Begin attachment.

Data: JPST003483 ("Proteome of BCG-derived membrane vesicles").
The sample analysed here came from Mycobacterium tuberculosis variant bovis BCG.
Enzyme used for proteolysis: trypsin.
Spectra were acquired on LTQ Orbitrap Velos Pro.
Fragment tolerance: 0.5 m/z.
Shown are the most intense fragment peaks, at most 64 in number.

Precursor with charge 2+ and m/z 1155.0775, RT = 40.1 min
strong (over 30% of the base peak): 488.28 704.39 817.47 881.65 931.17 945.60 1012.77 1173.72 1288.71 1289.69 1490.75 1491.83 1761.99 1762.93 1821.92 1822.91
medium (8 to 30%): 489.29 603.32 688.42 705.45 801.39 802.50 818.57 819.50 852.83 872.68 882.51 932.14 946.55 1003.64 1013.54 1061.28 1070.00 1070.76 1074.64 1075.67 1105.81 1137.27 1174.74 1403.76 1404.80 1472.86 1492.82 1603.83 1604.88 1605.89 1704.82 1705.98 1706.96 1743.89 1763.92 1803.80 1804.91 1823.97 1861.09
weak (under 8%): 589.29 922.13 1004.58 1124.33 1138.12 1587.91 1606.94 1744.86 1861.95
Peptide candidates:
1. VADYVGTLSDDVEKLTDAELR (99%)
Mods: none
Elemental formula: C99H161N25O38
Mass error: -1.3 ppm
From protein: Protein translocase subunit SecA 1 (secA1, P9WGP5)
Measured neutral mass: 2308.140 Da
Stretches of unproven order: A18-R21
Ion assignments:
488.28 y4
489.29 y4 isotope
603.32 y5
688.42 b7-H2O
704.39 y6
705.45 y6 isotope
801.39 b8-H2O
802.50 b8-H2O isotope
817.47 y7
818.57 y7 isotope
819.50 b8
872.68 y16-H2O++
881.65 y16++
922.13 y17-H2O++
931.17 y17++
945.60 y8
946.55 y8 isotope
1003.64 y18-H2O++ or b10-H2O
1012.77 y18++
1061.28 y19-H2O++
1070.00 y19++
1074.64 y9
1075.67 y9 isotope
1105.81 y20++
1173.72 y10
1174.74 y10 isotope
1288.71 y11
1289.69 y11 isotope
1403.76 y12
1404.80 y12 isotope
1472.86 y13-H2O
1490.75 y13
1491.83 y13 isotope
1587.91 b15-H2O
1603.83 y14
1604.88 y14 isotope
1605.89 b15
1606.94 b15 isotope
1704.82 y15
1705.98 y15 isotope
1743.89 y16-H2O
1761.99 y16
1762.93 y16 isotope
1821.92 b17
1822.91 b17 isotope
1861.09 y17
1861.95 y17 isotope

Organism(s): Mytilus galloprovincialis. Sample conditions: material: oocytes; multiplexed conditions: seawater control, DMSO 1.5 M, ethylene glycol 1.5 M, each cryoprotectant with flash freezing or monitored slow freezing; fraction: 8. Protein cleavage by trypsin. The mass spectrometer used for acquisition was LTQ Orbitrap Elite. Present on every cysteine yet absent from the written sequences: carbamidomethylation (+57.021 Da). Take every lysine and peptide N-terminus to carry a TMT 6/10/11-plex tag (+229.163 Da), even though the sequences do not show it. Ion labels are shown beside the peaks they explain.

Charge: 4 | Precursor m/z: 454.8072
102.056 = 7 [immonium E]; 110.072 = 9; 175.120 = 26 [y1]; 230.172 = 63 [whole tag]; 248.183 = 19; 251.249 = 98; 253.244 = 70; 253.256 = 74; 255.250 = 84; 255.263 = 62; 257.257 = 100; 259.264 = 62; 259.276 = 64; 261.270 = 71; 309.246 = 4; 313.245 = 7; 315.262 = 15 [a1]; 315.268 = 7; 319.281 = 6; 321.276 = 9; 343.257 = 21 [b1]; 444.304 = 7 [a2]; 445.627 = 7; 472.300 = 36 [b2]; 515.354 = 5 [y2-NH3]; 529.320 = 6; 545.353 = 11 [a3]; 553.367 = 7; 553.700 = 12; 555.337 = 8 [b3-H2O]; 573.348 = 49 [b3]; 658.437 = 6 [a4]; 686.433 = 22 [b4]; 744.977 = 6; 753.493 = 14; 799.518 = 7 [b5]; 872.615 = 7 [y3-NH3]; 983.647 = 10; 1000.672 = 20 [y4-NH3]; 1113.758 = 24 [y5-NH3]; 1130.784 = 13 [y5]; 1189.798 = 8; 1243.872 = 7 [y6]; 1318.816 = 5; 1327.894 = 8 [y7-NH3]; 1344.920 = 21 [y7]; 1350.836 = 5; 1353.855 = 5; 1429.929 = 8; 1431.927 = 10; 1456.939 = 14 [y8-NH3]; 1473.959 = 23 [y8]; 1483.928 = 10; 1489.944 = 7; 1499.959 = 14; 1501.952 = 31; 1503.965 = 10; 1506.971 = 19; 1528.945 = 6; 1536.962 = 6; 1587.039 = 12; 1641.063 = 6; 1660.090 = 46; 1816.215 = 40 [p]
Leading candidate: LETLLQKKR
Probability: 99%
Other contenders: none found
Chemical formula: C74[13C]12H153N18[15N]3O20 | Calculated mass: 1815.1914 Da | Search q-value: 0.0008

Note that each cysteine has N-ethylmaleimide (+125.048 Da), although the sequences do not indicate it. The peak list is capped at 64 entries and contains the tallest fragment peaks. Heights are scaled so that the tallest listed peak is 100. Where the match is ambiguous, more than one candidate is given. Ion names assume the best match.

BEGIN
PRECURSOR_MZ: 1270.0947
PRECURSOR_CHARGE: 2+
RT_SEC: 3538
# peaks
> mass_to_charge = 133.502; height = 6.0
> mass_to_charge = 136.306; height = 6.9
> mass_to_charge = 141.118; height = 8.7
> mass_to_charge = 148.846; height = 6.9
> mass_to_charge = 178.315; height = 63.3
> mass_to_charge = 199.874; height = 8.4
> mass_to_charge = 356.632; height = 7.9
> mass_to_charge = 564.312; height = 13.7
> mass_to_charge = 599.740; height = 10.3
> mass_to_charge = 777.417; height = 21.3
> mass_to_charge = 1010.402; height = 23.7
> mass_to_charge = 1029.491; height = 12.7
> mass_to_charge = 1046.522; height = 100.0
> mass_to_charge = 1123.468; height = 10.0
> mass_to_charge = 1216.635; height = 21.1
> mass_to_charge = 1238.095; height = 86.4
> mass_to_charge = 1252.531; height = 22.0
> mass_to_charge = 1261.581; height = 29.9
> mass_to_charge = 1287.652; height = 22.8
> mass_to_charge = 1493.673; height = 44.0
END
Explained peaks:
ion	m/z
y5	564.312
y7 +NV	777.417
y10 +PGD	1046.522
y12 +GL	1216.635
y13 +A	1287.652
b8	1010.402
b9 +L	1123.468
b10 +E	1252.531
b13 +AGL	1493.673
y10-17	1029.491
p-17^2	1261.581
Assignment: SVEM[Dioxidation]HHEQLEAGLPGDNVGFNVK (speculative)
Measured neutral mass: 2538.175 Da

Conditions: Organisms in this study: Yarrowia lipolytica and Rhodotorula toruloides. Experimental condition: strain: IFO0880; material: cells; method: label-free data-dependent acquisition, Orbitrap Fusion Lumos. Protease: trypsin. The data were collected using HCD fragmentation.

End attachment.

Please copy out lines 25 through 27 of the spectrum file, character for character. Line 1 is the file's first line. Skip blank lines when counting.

705.45 y6 isotope
801.39 b8-H2O
802.50 b8-H2O isotope